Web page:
Tumbler Engraving Tips & Tricks #1: Bit Sizing

This winter we’ve been experimenting with our engraving process to lock down the best methods for different materials & cups. In this series I’ll be sharing some interesting tips we learned along the way in a small easily digestible format.

First enjoy this short teaser clip & these beauties that resulted.

How its Done

CylinDraw’s standard engraving attachment is a mount for a corded Dremel Stylo Engraver.

So chosen because the Dremel brand is the highest quality consumer grade rotary tool on the market. (The next step up IMO is dental drills!)

We use the Stylo model specifically because it is so light weight.

Tool Speed Control:

Dremel Stylo has a rolling dial to adjust speed from “1 to 5”, and the product specifications list the RPM to range from “5,000 to 22,000 RPM”. So we approximated the tool speed at each dial setting:

  • dial 1 = 5,000 rpm* (speed may reduce under load @ dial 1)
  • dial 2 = 9,250 rpm
  • dial 3 = 13,500 rpm
  • dial 4 = 17,750 rpm
  • dial 5 = 22,000 rpm

This information is helpful for estimating what the appropriate motor feeds and tool speeds should be. (More on that another time, its easy!)

Bit/Burr Sizing:

The Stylo is equipped with a spherical diamond studded engraving burr. It looks like this:

The smallest burr size we can readily get is a 0.5mm ball end, which can engrave a 0.2mm wide line. (So measured with Mitutoyo calipers & magnifying glass!)

Finer lines always look better, BUT jobs with fine lines take more time because there are simply more paths to travel through.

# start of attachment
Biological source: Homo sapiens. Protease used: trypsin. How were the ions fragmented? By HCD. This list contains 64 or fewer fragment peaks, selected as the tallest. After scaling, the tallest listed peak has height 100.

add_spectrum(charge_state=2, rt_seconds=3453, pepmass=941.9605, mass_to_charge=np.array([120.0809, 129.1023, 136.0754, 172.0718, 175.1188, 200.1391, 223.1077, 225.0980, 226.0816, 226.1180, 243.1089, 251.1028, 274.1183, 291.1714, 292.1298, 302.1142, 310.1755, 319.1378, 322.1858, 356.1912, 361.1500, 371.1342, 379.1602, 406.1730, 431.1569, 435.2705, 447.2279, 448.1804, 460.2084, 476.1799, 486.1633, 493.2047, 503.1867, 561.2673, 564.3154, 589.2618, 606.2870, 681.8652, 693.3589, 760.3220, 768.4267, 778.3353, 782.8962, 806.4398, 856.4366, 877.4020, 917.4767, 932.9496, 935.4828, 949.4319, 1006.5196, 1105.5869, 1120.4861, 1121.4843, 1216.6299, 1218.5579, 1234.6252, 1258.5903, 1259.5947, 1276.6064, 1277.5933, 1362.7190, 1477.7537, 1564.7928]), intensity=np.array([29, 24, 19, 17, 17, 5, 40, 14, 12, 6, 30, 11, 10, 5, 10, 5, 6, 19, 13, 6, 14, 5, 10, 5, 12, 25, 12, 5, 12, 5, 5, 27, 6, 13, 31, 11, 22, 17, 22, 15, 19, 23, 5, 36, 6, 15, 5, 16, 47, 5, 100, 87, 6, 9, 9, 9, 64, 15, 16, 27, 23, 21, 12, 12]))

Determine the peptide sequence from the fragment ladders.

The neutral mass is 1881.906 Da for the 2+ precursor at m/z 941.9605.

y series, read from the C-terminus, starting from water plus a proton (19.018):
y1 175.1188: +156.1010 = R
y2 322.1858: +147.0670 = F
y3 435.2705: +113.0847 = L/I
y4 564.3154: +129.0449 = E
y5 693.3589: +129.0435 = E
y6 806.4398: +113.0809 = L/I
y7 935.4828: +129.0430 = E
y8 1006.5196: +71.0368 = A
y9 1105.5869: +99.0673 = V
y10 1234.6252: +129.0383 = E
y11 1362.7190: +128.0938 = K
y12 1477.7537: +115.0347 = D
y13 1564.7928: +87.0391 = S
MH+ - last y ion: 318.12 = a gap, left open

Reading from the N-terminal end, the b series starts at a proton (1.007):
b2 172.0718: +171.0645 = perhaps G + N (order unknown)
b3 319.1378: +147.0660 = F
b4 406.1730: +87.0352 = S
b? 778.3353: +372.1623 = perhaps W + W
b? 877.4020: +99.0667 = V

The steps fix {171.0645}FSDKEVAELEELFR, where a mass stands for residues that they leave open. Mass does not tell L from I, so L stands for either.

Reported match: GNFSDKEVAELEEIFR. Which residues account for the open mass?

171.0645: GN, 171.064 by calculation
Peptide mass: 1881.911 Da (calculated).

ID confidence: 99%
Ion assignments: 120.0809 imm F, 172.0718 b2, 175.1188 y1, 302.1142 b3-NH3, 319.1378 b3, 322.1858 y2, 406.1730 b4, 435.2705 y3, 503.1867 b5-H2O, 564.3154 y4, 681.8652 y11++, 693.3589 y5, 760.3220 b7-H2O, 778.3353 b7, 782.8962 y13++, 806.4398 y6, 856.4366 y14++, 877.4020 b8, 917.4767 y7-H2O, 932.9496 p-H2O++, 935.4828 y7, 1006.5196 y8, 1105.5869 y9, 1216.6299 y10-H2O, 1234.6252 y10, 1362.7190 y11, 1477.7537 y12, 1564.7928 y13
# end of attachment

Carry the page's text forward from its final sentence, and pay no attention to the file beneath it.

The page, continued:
We tested out larger bits and interestingly found that we could predict the line width using a ratio & known info to predict unknown info.

I.e. a 0.8mm ball end burr was estimated to produce: 0.8/0.5 * 0.2 = 0.32mm line width. The actual line width was measured at 0.35mm!

Since this estimation works so well we can reasonably be sure that a 2mm ball end burr will have an 0.8mm line width (or 2.0/0.5*0.2 = 0.8mm) for example.

We used a 1.0 mm ball end burr on this Mando tumbler because it was so tall I didn’t want it to take forever. Overall I like how it turned out, but I know I can do better!

I think sticking with the smaller bit sizes & spending a bit more time in the DePixelizer software could have make his features pop more. IMO finish quality is more valuable than speed, because after a cup is made no one cares how long it took, only how good it looks! So its best to work at the finest resolutions even if the job takes an hour because of it.

Anyway that’s all for now. Here’s the full video that that short intro clip is based on. It includes the full process of preparing the imagery used on that bunny tumbler and a demo of some new Software V2 features.

Published by EngineerDog.com

Michael is a modern mad scientist. Engineer by day, aspiring entrepreneur by night, and exhausted but loving parent at all hours of the day. He is always experimenting with inventions, small business ventures, and unnecessary home improvement projects. You can follow his adventures on his blog at www.EngineerDog.com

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